Natural Looking Skin Touch-ups

January 29, 2014  •  Leave a Comment

 

By: Nathan Cool.

How to touch-up skin with a natural look.

 

Every magazine cover, every ad, every billboard, and just about every photo you'll ever see published has been edited. It's a controversial subject, since with the right software anyone can look like a completely different person, building false images of reality. I, like 99.99% of all photographers, use software to touch-up and make modifications to clients' photos. While I can take this to extremes, like in my Fantasy Portfolio, when it comes to standard work I like to keep things as real as possible while still showing clients in their best light. Case in point is this headshot of fitness model Sarah Parker, where just a few simple edits enhanced her picture while keeping her looking natural. In this article I'll reveal the edits used in post processing shots like this.

 

There are a number of tutorials on the web today that show myriad methods to apply skin softening, blemish correction, and more. Most though, I've found, will make the subject look surreal -- plastic skin with no texture, eyes with attractive but unnatural colors, and faces distorted to achieve the perfect look. Unless I'm working on surreal art, I (and my clients) prefer to keep things looking natural -- how the subject looks in the best possible light.

 

Below is a close-up of a before and after of the headshot I posted above. You can click on the image below for a bigger view. Here, I'll describe the steps I took in post processing to make this subject look their best. There are a number of steps involved, but I've found that if you want to make someone look their best, and not distort the entire photo, then taking many but small changes will make all the difference.

 

The first, obvious step in shooting this subject is to use good lighting, which in turn makes the post processing much simpler. Bad lighting can result in many more hours of editing, so a few extra minutes to get the light ideal can make my life a lot easier later. For this shot I used a 22" beauty dish with a diffuser for key lighting (camera left), and a double-diffused softbox for fill (camera right, angled low and almost 90 degrees from the subject). You can see the lighting angles by the catch-lights in her eyes. The combination of these two lights gave enough light to highlight the subject, but also to blow out many shadows in the face, which is a major step in softening skin and reducing the appearance of blemishes. But even with super soft light like this there are some things I wanted to correct:

  • Shine: the skin has just a bit too much glow/shinyness to it in some spots. This was near the end of a shoot and everyone was getting a bit warm, and subsequently oily. Tons of makeup could have solved this, but this can be easily fixed in Photoshop.

  • Soften: I'd like to add just a touch of softening. One drawback of using a high resolution camera is that you will get more details than the human eye can often perceive. I don't want to make her skin look like plastic, just a little softer in some spots.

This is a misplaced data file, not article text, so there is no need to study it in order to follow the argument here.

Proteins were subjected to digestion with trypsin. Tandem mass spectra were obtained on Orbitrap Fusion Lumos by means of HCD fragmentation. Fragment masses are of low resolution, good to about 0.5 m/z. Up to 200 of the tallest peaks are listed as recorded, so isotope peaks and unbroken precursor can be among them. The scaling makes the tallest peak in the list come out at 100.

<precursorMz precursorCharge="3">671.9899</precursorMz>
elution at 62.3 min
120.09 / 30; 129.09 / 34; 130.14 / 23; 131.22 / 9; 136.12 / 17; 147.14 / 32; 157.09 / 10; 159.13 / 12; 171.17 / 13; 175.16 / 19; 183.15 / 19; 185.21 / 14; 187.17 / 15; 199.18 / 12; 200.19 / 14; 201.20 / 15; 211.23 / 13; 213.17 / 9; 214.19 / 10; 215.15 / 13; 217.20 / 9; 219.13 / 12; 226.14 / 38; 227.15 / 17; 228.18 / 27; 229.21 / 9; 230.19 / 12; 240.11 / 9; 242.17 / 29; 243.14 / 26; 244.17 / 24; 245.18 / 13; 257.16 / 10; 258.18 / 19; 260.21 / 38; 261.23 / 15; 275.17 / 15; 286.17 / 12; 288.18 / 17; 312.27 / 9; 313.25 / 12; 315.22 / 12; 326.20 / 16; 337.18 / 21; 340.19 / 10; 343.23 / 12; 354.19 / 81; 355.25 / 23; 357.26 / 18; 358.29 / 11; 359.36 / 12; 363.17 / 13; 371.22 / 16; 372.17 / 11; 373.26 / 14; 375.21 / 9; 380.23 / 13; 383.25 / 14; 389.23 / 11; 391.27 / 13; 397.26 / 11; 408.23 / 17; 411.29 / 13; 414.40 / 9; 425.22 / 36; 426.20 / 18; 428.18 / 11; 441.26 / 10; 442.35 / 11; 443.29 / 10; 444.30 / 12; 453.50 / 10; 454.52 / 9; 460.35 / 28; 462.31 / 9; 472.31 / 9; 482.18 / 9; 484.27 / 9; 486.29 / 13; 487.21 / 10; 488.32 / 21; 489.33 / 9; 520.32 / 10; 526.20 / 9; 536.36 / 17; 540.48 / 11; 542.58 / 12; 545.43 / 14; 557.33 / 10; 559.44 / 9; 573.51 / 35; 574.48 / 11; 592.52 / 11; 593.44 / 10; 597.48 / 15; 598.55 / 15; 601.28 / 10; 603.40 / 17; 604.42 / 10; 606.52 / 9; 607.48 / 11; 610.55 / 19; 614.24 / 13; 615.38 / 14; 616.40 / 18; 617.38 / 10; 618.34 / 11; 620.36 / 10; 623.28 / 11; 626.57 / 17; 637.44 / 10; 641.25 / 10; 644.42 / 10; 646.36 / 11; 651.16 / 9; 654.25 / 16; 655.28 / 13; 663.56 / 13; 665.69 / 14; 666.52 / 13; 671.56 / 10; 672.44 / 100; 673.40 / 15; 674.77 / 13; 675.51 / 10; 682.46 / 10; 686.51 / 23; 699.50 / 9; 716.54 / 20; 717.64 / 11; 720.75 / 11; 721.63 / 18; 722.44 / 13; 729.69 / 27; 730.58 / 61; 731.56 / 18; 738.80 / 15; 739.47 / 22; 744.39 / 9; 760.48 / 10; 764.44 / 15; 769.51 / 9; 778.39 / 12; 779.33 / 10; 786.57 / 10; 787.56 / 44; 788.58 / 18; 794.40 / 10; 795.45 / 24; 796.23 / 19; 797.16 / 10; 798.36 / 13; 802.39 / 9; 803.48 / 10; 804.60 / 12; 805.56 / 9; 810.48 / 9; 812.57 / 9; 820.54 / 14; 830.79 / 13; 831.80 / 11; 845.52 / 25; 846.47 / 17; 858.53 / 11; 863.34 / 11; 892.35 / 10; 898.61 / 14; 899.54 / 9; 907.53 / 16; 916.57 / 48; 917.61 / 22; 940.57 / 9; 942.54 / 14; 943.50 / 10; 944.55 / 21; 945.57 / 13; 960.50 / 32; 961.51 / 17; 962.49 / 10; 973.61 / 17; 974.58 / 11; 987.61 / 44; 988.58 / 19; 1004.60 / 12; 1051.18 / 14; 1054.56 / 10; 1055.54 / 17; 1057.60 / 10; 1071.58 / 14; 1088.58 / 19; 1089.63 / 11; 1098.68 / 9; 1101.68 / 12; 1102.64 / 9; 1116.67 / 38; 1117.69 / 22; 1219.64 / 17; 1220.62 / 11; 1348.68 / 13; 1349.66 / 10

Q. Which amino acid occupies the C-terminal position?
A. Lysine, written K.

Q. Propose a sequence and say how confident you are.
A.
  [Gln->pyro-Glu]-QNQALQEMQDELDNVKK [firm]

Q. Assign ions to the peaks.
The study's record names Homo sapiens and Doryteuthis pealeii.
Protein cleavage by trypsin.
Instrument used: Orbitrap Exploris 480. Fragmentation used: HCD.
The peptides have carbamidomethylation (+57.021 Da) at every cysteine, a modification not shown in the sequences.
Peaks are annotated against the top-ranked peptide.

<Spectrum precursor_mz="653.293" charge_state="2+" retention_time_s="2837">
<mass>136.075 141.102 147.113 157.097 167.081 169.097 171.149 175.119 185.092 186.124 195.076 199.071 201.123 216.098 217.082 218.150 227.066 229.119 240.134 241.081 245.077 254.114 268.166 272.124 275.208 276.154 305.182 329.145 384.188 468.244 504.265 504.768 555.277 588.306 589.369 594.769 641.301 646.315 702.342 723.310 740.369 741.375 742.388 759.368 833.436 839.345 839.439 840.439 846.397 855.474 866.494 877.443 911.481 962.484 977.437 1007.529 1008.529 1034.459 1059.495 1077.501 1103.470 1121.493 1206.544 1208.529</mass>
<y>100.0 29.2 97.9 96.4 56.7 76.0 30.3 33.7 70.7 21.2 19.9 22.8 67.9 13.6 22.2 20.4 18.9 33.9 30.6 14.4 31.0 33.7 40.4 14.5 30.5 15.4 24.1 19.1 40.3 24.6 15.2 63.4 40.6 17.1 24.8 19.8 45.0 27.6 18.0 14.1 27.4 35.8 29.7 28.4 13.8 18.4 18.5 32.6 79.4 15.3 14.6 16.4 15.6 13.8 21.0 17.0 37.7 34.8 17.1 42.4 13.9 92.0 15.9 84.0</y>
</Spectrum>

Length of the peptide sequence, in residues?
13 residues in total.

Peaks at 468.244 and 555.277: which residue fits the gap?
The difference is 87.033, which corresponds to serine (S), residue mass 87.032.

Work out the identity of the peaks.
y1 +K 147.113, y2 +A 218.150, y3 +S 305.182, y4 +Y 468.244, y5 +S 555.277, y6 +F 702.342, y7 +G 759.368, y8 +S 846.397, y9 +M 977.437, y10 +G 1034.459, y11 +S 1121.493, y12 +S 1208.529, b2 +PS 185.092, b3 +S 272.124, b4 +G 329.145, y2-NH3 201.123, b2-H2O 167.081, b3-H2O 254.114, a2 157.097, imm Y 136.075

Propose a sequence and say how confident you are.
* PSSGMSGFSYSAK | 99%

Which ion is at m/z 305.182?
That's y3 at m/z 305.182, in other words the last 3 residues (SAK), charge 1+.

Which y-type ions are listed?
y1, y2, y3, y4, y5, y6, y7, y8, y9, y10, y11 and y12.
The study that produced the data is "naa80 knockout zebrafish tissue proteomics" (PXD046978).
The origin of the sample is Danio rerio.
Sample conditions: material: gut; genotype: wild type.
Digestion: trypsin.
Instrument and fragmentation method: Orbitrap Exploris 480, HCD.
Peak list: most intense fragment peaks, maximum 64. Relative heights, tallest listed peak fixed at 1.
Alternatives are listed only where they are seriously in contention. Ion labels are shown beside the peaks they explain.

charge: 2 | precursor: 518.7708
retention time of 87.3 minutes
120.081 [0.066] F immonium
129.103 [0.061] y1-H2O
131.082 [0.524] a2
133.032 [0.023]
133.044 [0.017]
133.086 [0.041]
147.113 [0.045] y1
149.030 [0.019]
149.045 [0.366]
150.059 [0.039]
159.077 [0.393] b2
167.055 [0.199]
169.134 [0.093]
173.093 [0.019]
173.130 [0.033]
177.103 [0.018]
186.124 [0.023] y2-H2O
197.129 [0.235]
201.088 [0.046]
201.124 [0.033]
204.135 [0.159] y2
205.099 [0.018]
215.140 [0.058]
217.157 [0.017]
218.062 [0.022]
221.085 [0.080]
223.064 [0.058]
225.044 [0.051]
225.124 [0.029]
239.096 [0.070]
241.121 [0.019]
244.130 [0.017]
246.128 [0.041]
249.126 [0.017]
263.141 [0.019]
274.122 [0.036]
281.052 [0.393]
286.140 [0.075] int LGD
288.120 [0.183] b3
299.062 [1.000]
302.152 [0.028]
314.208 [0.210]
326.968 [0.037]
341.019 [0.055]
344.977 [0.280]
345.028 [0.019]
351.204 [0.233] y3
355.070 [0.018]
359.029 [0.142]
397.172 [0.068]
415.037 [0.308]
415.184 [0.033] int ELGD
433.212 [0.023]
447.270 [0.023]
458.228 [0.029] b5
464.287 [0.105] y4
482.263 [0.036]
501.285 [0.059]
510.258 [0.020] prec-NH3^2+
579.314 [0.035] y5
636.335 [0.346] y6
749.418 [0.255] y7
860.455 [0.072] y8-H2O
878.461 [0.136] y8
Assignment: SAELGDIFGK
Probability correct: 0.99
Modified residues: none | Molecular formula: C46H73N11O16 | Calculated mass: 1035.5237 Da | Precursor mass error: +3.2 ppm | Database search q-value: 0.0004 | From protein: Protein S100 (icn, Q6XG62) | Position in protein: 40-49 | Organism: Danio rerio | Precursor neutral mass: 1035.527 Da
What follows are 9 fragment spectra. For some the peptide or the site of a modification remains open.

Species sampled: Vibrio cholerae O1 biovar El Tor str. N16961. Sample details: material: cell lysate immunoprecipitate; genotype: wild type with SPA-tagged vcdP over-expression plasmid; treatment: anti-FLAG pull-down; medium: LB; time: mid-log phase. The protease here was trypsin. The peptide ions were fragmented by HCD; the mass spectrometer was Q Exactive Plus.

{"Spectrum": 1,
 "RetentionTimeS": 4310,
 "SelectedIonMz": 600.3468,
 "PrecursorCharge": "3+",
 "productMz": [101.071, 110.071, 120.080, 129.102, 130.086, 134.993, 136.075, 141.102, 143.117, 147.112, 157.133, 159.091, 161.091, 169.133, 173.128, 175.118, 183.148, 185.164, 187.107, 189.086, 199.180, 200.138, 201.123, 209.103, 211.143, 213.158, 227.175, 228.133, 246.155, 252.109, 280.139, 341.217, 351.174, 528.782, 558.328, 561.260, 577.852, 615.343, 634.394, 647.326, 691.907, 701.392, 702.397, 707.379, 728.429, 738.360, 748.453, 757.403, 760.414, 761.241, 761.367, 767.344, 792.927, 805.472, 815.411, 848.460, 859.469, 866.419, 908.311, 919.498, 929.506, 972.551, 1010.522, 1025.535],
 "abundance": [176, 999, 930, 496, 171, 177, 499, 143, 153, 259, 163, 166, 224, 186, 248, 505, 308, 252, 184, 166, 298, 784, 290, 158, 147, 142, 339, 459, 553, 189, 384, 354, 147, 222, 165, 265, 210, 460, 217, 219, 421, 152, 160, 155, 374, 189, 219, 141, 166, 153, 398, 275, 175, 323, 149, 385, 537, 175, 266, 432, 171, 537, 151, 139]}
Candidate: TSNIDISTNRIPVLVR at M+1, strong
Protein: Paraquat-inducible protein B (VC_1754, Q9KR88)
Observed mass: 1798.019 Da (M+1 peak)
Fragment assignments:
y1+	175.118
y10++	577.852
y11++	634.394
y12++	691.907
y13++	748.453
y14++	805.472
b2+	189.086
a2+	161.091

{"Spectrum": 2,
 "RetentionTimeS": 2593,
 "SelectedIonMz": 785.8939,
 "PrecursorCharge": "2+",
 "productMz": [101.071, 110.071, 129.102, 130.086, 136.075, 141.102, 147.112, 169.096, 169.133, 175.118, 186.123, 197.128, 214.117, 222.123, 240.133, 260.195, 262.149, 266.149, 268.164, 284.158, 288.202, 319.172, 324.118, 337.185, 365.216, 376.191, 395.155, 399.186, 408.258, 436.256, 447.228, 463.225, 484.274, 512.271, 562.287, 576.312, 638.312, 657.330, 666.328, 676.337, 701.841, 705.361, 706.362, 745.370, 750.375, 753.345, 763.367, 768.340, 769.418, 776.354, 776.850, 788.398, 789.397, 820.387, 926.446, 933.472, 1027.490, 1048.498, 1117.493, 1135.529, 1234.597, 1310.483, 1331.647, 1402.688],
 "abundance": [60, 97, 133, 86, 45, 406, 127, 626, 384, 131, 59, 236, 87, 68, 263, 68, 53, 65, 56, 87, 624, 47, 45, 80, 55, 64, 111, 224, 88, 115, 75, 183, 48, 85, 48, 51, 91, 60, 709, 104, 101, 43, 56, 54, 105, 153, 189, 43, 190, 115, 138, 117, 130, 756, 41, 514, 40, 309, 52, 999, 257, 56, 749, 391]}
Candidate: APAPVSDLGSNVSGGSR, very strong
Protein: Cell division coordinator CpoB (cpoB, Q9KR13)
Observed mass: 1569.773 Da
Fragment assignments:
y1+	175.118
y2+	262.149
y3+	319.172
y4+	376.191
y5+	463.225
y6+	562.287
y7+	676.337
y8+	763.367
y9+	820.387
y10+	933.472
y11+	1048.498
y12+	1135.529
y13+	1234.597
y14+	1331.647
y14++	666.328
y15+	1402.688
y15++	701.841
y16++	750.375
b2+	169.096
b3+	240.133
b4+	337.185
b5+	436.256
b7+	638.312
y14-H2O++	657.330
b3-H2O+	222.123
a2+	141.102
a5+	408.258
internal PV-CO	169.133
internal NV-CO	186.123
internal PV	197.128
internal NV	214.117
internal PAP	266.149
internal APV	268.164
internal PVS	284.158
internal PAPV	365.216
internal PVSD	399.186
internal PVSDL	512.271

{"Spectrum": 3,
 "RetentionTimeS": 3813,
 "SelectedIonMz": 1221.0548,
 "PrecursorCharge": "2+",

• Wrinkle around eyes: I want the eyes to look natural, but I want to reduce the harshness of the wrinkles around her eyes. Much of this was taken care of with the soft, diffused lighting, but I want to take it a slight step further.

  • Smooth the laugh lines: I want to lower the harshness of the laugh lines around her mouth. Much of the shadows that would be visible were corrected with having the lower softbox, filling in the shadows. Still, there is just a tad more I want to smooth out.

  • Enhance eye color: The eye color is just a tad flat, so I'd like to adjust that slightly. And I mean slightly. I always sharpen the irises, but in this case her eye color seemed just a tad off, likely from wearing grey, which didn't help bring out the green in her eyes.

  • Remove shine flaw on lower lip: the lower lip caught a bit too much light and it looks like there is an indent.

  • Slightly lighten jaw: her left upper jaw bone shows a tad too much shadow. Since her hair covered up some of her jaw, it was tough to get the fill light to brighten that up. It's a simple fix though in Photoshop.

 

None of these changes are anything all that out of the ordinary when the subject would be in their best possible light. In fact, when you think about it, these changes could have been done either with makeup and lighting tweaks, or in post processing. Nothing though should be any more unnatural. Here's how I did it:

 

The Basics

The basic principle for all the steps, no matter what you do, is to use multiple layers in Photoshop with each layer having a layer mask. This allows you to paint in only the areas that need adjusting in each step. Also, each layer can then have its opacity adjusted, allowing you to adjust how much of the correction you want to apply. So layer masking allows you to apply the correction where you want it, and opacity of the layer allows you to control to what extent the correction will be applied.